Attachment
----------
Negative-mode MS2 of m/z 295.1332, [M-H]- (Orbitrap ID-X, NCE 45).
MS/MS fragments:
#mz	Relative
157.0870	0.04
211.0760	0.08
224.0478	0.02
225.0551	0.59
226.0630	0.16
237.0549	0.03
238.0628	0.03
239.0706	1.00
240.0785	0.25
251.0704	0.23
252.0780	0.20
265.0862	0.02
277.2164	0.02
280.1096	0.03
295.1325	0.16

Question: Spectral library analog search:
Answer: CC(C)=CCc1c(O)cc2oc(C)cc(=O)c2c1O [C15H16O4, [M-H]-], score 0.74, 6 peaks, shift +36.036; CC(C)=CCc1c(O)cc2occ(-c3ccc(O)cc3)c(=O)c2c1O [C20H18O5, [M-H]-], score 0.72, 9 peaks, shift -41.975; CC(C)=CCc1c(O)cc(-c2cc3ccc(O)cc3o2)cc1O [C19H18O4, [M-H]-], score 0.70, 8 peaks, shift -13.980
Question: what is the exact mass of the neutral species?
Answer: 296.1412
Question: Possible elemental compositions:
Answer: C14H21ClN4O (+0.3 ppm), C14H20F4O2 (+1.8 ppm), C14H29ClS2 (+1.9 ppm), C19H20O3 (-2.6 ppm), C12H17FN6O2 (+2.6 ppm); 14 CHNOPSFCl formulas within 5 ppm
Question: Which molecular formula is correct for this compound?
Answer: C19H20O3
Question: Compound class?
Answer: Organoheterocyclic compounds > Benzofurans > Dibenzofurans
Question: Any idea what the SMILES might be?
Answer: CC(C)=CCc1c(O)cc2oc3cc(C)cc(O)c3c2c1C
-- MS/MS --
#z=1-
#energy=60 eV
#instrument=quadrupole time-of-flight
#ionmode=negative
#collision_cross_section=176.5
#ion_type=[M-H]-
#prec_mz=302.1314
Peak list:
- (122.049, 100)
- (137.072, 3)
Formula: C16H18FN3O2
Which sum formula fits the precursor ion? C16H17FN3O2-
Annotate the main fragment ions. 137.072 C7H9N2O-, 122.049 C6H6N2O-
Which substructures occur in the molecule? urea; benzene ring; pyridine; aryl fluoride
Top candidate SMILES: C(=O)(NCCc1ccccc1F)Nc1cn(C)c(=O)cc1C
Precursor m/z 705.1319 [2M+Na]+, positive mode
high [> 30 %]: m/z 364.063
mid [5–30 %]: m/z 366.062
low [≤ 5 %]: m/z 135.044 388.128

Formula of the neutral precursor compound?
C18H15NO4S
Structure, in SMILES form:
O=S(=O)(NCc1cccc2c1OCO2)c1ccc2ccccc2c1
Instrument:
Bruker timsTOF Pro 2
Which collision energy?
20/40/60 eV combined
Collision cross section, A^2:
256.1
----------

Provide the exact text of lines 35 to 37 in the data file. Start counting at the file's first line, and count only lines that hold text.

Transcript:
#ionmode=negative
#collision_cross_section=176.5
#ion_type=[M-H]-